New TFNEF Report: Texas Public School Bible Classes Teach Races Come from Noah’s Sons, Biblical Literalism, 6000-year-old Earth

In 2007 the Texas Legislature passed a law encouraging the state’s public schools to teach about the influence of the Bible in history and literature. Schools can do that either by weaving such instruction into existing social studies and literature courses, or they can create full courses about the Bible. Today the Texas Freedom Network Education Fund released a report, authored by a religious studies professor at Southern Methodist University in Dallas, that examines what students are learning in the 57 school districts and three charter schools that teach Bible courses. Examples from Texas public schools:

  • Instructional material in two school districts teach that racial diversity today can be traced back to Noah’s sons, a long-discredited claim that has been a foundational component of some forms of racism.
  • Religious bias is common, with most courses taught from a Protestant — often a conservative Protestant — perspective. One course, for example, assumes Christians will at some point be “raptured.” Materials include a Venn diagram showing the pros and cons of theories that posit the rapture before the returning Jesus’ 1,000-year reign and those that place it afterward. In many courses, the perspectives of Roman Catholics, Orthodox Christians and Jews are often left out.
  • Anti-Jewish bias — intentional or not — is not uncommon. Some courses even portray Judaism as a flawed and incomplete religion that has been replaced by Christianity.
  • Many courses suggest or openly claim that the Bible is literally true. “The Bible is the written word of God,” students are told in one PowerPoint presentation. Some courses go so far as to suggest that the Bible can be used to verify events in history. One district, for example, teaches students that the Bible’s historical claims are largely beyond question by listing biblical events side by side with historical developments from around the globe.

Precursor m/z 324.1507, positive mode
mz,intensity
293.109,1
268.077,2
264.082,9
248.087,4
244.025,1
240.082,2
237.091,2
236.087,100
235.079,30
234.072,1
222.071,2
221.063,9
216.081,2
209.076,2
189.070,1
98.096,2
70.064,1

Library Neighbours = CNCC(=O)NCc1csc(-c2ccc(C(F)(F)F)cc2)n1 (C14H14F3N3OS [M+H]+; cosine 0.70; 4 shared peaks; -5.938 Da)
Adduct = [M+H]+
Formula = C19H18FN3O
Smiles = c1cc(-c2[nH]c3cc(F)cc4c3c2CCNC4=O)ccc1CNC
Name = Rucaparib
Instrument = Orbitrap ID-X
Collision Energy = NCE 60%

• Course materials in numerous classes are designed to evangelize rather than provide an objective study of the Bible’s influence. A book in one district makes its purpose clear in the preface: “May this study be of value to you. May you fully come to believe that ‘Jesus is the Christ, the son of God.’ And may you have ‘life in His name.'”
  • A number of courses teach students that the Bible proves Earth is just 6,000 years old.
  • Students are taught that the United States is a Christian nation founded on the Christian biblical principles taught in their classrooms.
  • Academic rigor is so poor that many courses rely mostly on memorization of Bible verses and factoids from Bible stories rather than teaching students how to analyze what they are studying. One district relies heavily on Bible cartoons from Hanna-Barbera for its high school class. Students in another district spend two days watching what lesson plans describe a “the historic documentary Ancient Aliens,” which presents “a new interpretation of angelic beings described as extraterrestrials.”